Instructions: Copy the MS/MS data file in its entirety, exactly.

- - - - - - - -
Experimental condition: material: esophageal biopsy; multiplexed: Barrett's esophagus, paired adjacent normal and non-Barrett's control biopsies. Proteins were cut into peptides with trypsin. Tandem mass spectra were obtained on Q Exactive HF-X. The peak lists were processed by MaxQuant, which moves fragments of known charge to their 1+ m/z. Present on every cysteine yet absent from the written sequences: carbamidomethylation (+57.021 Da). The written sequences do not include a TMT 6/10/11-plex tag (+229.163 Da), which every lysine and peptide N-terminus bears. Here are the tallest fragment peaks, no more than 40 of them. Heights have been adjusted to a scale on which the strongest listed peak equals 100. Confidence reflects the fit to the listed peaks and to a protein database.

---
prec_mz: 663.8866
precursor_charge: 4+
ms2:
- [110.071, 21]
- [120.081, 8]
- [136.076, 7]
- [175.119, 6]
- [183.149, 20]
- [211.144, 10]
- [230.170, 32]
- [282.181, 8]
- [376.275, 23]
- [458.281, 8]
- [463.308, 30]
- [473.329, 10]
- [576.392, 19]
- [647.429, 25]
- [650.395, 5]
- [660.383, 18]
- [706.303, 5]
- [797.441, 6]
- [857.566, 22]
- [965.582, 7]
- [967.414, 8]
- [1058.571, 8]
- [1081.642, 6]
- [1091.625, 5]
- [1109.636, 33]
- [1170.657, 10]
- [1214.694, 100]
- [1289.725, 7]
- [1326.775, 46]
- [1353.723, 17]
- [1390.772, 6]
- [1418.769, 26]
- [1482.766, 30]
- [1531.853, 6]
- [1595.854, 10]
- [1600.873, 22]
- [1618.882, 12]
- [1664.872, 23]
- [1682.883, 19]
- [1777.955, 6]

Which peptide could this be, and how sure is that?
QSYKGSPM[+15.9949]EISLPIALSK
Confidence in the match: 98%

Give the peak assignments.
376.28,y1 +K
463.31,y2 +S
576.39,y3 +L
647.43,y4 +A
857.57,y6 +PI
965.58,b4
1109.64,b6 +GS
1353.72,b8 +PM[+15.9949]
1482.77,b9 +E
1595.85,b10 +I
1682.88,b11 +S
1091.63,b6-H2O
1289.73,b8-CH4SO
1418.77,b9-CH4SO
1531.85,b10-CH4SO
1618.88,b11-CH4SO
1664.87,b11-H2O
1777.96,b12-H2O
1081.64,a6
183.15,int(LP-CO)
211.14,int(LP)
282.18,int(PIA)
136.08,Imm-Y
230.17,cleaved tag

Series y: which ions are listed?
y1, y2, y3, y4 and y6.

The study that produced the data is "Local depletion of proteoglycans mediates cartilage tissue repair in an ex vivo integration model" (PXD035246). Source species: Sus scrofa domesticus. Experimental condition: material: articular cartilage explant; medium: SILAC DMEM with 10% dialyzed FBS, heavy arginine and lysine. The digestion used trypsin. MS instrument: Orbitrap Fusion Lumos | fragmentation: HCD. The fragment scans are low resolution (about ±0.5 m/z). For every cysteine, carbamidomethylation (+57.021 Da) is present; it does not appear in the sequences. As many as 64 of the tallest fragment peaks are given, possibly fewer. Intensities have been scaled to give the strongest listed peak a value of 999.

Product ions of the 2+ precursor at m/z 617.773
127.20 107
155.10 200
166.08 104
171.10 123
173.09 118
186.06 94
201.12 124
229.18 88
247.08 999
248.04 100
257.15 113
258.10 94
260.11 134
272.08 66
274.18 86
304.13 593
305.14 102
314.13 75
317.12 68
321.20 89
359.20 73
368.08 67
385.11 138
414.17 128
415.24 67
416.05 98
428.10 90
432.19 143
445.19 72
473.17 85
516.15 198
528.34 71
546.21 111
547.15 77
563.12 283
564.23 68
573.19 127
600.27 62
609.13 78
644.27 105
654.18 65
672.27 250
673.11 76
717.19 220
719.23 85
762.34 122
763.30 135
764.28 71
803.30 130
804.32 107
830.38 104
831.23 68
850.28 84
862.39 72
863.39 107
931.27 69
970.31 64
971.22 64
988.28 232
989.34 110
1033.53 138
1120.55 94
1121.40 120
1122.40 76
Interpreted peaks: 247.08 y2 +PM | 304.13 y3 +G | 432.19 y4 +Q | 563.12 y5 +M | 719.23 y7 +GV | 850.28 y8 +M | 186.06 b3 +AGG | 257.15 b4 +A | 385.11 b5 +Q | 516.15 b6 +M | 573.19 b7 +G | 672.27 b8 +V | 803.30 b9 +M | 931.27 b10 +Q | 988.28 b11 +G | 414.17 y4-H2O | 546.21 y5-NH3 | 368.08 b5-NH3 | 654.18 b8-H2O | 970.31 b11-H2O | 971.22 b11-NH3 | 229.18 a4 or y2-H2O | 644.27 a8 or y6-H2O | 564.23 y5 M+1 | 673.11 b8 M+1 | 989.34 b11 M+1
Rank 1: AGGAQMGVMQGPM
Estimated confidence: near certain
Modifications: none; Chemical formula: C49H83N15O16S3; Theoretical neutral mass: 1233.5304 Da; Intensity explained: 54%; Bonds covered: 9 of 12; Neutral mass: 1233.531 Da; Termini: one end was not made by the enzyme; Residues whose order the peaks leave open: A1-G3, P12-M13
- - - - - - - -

Experimental condition: material: esophageal biopsy; multiplexed: Barrett's esophagus, paired adjacent normal and non-Barrett's control biopsies. Proteins were cut into peptides with trypsin. Tandem mass spectra were obtained on Q Exactive HF-X. The peak lists were processed by MaxQuant, which moves fragments of known charge to their 1+ m/z. Present on every cysteine yet absent from the written sequences: carbamidomethylation (+57.021 Da). The written sequences do not include a TMT 6/10/11-plex tag (+229.163 Da), which every lysine and peptide N-terminus bears. Here are the tallest fragment peaks, no more than 40 of them. Heights have been adjusted to a scale on which the strongest listed peak equals 100. Confidence reflects the fit to the listed peaks and to a protein database.

---
prec_mz: 663.8866
precursor_charge: 4+
ms2:
- [110.071, 21]
- [120.081, 8]
- [136.076, 7]
- [175.119, 6]
- [183.149, 20]
- [211.144, 10]
- [230.170, 32]
- [282.181, 8]
- [376.275, 23]
- [458.281, 8]
- [463.308, 30]
- [473.329, 10]
- [576.392, 19]
- [647.429, 25]
- [650.395, 5]
- [660.383, 18]
- [706.303, 5]
- [797.441, 6]
- [857.566, 22]
- [965.582, 7]
- [967.414, 8]
- [1058.571, 8]
- [1081.642, 6]
- [1091.625, 5]
- [1109.636, 33]
- [1170.657, 10]
- [1214.694, 100]
- [1289.725, 7]
- [1326.775, 46]
- [1353.723, 17]
- [1390.772, 6]
- [1418.769, 26]
- [1482.766, 30]
- [1531.853, 6]
- [1595.854, 10]
- [1600.873, 22]
- [1618.882, 12]
- [1664.872, 23]
- [1682.883, 19]
- [1777.955, 6]

Which peptide could this be, and how sure is that?
QSYKGSPM[+15.9949]EISLPIALSK
Confidence in the match: 98%

Give the peak assignments.
376.28,y1 +K
463.31,y2 +S
576.39,y3 +L
647.43,y4 +A
857.57,y6 +PI
965.58,b4
1109.64,b6 +GS
1353.72,b8 +PM[+15.9949]
1482.77,b9 +E
1595.85,b10 +I
1682.88,b11 +S
1091.63,b6-H2O
1289.73,b8-CH4SO
1418.77,b9-CH4SO
1531.85,b10-CH4SO
1618.88,b11-CH4SO
1664.87,b11-H2O
1777.96,b12-H2O
1081.64,a6
183.15,int(LP-CO)
211.14,int(LP)
282.18,int(PIA)
136.08,Imm-Y
230.17,cleaved tag

Series y: which ions are listed?
y1, y2, y3, y4 and y6.

The study that produced the data is "Local depletion of proteoglycans mediates cartilage tissue repair in an ex vivo integration model" (PXD035246). Source species: Sus scrofa domesticus. Experimental condition: material: articular cartilage explant; medium: SILAC DMEM with 10% dialyzed FBS, heavy arginine and lysine. The digestion used trypsin. MS instrument: Orbitrap Fusion Lumos | fragmentation: HCD. The fragment scans are low resolution (about ±0.5 m/z). For every cysteine, carbamidomethylation (+57.021 Da) is present; it does not appear in the sequences. As many as 64 of the tallest fragment peaks are given, possibly fewer. Intensities have been scaled to give the strongest listed peak a value of 999.

Product ions of the 2+ precursor at m/z 617.773
127.20 107
155.10 200
166.08 104
171.10 123
173.09 118
186.06 94
201.12 124
229.18 88
247.08 999
248.04 100
257.15 113
258.10 94
260.11 134
272.08 66
274.18 86
304.13 593
305.14 102
314.13 75
317.12 68
321.20 89
359.20 73
368.08 67
385.11 138
414.17 128
415.24 67
416.05 98
428.10 90
432.19 143
445.19 72
473.17 85
516.15 198
528.34 71
546.21 111
547.15 77
563.12 283
564.23 68
573.19 127
600.27 62
609.13 78
644.27 105
654.18 65
672.27 250
673.11 76
717.19 220
719.23 85
762.34 122
763.30 135
764.28 71
803.30 130
804.32 107
830.38 104
831.23 68
850.28 84
862.39 72
863.39 107
931.27 69
970.31 64
971.22 64
988.28 232
989.34 110
1033.53 138
1120.55 94
1121.40 120
1122.40 76
Interpreted peaks: 247.08 y2 +PM | 304.13 y3 +G | 432.19 y4 +Q | 563.12 y5 +M | 719.23 y7 +GV | 850.28 y8 +M | 186.06 b3 +AGG | 257.15 b4 +A | 385.11 b5 +Q | 516.15 b6 +M | 573.19 b7 +G | 672.27 b8 +V | 803.30 b9 +M | 931.27 b10 +Q | 988.28 b11 +G | 414.17 y4-H2O | 546.21 y5-NH3 | 368.08 b5-NH3 | 654.18 b8-H2O | 970.31 b11-H2O | 971.22 b11-NH3 | 229.18 a4 or y2-H2O | 644.27 a8 or y6-H2O | 564.23 y5 M+1 | 673.11 b8 M+1 | 989.34 b11 M+1
Rank 1: AGGAQMGVMQGPM
Estimated confidence: near certain
Modifications: none; Chemical formula: C49H83N15O16S3; Theoretical neutral mass: 1233.5304 Da; Intensity explained: 54%; Bonds covered: 9 of 12; Neutral mass: 1233.531 Da; Termini: one end was not made by the enzyme; Residues whose order the peaks leave open: A1-G3, P12-M13